After a steady decrease in the incidence of leptospirosis in Germany from 1962 to 1997, national surveillance data suggest an increased frequency of the disease in recent years. Though part of the increase in case reports since 2001 may reflect the acceptance of the improved surveillance system in Germany among laboratories that identify leptospirosis, the increase was already observable in the preceding surveillance system and likely reflects a true rise in cases. Presumably, the number of reported cases from Germany represents the tip of the iceberg, since less severe and nonspecific clinical manifestations of leptospirosis frequently go unrecognized, and several studies indicate that subclinical infection is common worldwide (14,15). As to the documented history of leptospirosis in Germany, this possible reemergence appears to be associated with distinct changes in the epidemiologic characteristics of the disease that affect routes of transmission, host animals, prevalent serovars, population at risk, and regional distribution.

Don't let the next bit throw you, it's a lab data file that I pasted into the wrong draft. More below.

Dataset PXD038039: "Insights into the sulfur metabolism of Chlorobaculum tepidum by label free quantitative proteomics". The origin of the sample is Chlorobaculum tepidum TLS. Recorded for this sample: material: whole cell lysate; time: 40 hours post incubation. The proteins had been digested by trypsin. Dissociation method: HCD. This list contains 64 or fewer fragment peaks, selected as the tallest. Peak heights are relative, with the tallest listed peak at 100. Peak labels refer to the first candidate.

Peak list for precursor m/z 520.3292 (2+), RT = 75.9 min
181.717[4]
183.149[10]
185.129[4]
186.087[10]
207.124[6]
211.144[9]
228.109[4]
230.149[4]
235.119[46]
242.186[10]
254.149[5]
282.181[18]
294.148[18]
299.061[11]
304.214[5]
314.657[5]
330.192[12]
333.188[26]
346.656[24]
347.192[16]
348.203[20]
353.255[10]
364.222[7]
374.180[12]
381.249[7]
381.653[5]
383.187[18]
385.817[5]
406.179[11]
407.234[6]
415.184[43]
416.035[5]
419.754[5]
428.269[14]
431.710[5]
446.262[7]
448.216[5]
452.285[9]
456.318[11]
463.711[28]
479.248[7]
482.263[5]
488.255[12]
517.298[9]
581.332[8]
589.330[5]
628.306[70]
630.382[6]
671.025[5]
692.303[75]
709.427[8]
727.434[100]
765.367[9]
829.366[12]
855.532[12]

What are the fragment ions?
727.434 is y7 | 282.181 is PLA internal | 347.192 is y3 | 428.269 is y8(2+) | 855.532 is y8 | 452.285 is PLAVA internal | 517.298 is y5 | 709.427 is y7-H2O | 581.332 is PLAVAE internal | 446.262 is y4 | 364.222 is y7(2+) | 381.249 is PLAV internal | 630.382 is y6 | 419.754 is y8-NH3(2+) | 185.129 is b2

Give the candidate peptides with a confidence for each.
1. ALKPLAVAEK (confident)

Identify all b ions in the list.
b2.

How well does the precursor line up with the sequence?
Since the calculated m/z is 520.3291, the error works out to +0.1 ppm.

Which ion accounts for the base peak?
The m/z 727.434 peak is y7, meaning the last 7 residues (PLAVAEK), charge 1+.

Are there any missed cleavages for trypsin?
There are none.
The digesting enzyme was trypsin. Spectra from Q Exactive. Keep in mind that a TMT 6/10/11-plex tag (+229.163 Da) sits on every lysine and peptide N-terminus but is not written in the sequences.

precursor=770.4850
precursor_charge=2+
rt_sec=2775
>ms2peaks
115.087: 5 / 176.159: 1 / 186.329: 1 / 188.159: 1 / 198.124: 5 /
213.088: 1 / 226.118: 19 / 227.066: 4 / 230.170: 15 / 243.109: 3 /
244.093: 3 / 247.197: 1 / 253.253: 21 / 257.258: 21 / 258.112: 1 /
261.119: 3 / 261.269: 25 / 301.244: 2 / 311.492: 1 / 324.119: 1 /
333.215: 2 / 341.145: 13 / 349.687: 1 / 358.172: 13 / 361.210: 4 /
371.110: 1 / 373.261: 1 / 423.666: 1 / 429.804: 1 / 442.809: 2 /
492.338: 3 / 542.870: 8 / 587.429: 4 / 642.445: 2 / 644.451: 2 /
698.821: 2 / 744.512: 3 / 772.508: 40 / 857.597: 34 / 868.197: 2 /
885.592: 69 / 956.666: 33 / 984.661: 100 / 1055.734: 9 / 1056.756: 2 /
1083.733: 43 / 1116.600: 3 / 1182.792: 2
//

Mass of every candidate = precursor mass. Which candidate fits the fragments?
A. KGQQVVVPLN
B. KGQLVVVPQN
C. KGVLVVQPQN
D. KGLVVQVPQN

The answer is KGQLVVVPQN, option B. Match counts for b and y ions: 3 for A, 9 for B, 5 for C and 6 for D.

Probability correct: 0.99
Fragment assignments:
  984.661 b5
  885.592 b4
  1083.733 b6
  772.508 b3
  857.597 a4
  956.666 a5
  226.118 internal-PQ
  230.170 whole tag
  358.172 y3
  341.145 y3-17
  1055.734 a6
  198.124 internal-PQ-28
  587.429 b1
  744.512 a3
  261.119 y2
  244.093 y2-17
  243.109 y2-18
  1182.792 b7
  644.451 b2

In Germany, leptospirosis historically has been associated with agricultural exposure risks and mainly restricted to rural environments (11). L. interrogans serovar Grippotyphosa represented the most common infecting serovar, usually transmitted by field voles (Microtus apodemus) and European hamsters (Cricetus cricetus) as reservoir animals (16). Along with ecologic and structural changes, including mechanization of agriculture and improvements in sanitation, the relevance of leptospirosis in the rural economy diminished in the 1960s (17). A similar reduction in disease activity was reported from other industrialized countries, where leptospirosis has traditionally been a common occupational disease among agricultural workers (18,19). At present, some of the traditional occupations described as risks for leptospirosis (e.g., livestock farmers and sewage and abattoir workers) are still found in Germany. However, traveling abroad is the single most important exposure risk identified in the recent study. This finding is consistent with a general trend observed in several other countries, especially among the growing numbers of participants in adventure travel and water sports in exotic locations (20,21). Along with expanding long distance travel, the increase of leptospirosis as an emerging disease in tropical areas will necessarily be reflected in travelers returning from these regions.